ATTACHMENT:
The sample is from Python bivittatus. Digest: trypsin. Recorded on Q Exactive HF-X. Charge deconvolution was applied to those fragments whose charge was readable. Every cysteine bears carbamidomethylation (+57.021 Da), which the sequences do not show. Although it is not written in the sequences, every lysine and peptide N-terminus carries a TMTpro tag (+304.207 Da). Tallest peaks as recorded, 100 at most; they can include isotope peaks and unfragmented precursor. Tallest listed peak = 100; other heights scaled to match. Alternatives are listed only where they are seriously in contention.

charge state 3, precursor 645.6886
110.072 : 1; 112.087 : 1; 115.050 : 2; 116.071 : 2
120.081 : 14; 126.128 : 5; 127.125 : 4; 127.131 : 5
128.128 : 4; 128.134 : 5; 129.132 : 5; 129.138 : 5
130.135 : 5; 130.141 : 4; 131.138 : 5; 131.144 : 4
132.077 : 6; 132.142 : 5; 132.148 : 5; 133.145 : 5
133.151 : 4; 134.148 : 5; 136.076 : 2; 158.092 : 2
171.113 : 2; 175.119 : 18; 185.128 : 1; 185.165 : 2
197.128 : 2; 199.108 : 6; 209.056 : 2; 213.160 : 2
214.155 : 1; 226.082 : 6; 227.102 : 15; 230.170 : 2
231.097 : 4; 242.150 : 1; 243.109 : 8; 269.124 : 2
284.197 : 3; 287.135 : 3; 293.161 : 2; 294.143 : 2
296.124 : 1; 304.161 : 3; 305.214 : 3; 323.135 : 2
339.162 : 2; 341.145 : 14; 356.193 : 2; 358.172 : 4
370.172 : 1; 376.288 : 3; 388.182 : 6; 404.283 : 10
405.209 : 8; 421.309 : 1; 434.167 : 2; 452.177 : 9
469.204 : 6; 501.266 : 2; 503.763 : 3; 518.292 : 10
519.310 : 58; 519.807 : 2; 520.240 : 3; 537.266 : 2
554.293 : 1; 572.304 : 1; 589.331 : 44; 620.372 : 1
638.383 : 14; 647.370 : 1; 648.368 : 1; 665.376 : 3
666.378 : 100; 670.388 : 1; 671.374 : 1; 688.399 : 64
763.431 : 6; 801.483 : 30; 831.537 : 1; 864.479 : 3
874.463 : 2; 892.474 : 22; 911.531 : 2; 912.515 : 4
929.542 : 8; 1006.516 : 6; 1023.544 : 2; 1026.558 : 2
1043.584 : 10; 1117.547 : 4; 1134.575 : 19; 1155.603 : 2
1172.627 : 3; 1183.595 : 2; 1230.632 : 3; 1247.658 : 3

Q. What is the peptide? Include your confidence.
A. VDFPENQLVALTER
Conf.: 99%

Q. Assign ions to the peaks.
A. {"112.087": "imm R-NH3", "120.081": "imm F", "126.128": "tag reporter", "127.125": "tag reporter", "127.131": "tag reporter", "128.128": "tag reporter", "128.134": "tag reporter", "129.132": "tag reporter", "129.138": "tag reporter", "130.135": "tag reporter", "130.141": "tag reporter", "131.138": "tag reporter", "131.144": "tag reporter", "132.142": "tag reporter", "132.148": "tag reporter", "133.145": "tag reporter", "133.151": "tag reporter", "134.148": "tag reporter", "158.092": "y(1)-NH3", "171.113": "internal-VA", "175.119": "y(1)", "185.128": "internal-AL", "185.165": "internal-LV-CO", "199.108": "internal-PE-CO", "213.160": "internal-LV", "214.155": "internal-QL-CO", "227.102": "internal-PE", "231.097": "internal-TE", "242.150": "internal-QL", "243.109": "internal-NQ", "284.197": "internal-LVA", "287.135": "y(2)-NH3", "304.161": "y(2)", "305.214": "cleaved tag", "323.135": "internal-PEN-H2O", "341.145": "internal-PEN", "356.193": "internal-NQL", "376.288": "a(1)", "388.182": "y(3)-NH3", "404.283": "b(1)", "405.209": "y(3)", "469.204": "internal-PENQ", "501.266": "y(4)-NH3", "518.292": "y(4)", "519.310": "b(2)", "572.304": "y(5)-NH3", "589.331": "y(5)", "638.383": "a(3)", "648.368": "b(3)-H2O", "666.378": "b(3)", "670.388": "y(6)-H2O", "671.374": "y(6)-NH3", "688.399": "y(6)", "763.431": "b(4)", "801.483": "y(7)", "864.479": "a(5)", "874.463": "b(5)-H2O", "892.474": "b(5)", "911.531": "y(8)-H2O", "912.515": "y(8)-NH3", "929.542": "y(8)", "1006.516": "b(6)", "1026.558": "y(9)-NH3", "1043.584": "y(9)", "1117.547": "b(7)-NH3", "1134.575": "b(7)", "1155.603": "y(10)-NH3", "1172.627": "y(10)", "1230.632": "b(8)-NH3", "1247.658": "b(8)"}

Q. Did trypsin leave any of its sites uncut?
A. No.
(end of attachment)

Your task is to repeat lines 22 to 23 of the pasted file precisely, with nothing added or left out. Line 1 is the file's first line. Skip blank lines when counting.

666.378 : 100; 670.388 : 1; 671.374 : 1; 688.399 : 64
763.431 : 6; 801.483 : 30; 831.537 : 1; 864.479 : 3